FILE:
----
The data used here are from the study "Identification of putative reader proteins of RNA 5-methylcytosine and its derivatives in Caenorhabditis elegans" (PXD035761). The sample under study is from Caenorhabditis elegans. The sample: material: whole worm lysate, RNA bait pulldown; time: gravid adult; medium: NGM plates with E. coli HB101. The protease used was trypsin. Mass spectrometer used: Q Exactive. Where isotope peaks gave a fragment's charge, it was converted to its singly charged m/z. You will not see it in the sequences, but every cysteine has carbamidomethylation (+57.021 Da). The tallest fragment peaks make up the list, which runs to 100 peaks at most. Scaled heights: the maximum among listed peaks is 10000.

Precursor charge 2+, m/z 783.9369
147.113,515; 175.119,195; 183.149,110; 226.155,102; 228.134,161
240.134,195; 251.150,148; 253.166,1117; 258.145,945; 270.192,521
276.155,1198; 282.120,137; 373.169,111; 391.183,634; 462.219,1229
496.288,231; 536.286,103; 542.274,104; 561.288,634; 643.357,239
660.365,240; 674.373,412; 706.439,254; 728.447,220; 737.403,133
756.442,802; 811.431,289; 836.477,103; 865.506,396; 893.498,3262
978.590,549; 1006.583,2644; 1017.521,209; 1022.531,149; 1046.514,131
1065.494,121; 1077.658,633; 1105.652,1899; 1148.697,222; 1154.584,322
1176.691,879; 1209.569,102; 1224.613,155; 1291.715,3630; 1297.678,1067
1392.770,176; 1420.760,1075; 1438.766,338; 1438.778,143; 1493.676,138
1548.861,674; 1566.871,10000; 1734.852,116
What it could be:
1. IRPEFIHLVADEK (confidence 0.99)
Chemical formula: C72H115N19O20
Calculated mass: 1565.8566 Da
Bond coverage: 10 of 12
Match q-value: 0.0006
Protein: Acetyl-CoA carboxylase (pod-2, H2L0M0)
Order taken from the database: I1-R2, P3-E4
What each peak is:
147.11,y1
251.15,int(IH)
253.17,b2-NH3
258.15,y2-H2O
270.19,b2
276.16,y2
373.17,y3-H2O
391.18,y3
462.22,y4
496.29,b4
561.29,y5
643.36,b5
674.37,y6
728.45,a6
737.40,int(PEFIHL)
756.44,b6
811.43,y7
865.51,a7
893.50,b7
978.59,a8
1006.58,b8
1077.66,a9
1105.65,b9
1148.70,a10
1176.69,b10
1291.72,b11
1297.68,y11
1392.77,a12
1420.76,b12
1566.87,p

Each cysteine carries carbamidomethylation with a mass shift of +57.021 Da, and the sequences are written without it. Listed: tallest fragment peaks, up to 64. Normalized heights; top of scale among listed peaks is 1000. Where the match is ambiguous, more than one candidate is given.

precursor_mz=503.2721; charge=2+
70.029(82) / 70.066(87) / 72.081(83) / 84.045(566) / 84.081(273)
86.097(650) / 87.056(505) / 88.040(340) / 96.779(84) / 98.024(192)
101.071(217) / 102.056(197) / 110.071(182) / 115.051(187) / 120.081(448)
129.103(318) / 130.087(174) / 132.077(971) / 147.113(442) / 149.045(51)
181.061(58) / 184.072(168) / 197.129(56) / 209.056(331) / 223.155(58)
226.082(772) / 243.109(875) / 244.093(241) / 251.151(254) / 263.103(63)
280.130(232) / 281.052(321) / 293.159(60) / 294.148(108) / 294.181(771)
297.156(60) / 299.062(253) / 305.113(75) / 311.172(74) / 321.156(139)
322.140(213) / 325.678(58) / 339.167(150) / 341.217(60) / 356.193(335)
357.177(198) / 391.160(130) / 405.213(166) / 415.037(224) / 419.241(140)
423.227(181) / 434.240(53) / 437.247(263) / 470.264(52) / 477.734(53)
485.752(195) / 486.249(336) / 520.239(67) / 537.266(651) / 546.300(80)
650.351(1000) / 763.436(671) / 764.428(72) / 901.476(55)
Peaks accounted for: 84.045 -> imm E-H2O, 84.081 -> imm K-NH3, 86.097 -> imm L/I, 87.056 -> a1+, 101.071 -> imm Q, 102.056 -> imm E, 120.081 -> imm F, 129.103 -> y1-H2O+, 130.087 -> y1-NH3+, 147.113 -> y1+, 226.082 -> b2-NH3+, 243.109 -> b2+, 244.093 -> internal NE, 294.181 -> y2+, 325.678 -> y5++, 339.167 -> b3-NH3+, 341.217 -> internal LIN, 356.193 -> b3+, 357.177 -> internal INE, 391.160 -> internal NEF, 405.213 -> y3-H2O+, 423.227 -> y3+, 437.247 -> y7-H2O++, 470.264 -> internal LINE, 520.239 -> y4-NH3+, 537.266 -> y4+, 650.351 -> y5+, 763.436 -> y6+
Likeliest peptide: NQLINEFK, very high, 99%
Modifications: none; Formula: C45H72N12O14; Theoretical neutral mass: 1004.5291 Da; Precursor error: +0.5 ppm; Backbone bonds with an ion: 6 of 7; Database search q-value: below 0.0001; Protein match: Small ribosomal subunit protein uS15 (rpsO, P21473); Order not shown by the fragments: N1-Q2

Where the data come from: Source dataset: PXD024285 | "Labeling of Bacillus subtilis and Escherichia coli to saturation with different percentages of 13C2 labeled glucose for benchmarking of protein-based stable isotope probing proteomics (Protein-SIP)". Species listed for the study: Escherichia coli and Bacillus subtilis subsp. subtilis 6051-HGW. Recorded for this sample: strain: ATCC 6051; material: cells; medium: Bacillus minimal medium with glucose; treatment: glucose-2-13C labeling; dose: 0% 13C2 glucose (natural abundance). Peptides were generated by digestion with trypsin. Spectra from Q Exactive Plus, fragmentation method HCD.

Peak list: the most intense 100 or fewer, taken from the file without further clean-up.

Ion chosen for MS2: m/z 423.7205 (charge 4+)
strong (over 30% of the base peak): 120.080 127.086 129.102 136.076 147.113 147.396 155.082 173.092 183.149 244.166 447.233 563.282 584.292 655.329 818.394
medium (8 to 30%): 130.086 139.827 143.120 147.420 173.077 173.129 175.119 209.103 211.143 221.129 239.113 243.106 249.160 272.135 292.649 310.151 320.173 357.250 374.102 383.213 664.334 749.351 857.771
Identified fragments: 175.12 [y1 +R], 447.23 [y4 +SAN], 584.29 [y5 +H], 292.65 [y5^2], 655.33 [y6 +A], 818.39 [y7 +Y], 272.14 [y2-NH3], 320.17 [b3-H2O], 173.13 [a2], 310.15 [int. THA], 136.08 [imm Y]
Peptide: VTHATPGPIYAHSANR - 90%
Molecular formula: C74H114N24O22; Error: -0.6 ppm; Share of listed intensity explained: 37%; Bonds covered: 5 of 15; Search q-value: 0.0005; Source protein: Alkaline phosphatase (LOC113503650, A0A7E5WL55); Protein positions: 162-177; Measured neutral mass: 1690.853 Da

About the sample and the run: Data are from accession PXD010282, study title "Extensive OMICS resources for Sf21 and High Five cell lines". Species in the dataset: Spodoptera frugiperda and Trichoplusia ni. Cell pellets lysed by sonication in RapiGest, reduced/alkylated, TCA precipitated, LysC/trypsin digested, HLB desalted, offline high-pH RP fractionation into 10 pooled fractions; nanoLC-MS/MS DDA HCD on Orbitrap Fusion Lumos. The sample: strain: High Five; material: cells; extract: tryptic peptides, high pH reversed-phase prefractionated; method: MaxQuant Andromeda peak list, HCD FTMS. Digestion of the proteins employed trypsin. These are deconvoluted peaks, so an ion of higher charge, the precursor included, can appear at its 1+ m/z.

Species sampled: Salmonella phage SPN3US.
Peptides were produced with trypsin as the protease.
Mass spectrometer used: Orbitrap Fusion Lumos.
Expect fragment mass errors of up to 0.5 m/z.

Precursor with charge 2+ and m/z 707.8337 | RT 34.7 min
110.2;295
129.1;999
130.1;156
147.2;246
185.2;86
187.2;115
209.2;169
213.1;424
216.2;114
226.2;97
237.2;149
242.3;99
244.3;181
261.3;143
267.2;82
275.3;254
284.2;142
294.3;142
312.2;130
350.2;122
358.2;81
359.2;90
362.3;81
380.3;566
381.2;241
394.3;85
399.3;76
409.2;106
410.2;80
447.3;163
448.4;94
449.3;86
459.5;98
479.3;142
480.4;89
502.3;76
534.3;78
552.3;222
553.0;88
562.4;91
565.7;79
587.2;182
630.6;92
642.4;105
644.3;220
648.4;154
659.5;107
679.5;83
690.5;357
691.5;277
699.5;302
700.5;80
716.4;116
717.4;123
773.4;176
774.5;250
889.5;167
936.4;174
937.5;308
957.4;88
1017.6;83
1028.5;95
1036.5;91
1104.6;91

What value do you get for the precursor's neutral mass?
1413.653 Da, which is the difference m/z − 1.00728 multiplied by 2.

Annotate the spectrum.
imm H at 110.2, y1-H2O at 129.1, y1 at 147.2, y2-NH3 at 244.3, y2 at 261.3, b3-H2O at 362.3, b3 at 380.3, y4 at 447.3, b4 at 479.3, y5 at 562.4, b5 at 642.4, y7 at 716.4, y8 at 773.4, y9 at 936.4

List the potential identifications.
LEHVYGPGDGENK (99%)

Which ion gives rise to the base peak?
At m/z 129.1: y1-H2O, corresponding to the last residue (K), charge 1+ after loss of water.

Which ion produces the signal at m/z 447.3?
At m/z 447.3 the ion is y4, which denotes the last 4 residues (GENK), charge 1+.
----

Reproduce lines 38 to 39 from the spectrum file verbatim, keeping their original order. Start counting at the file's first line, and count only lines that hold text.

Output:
756.44,b6
811.43,y7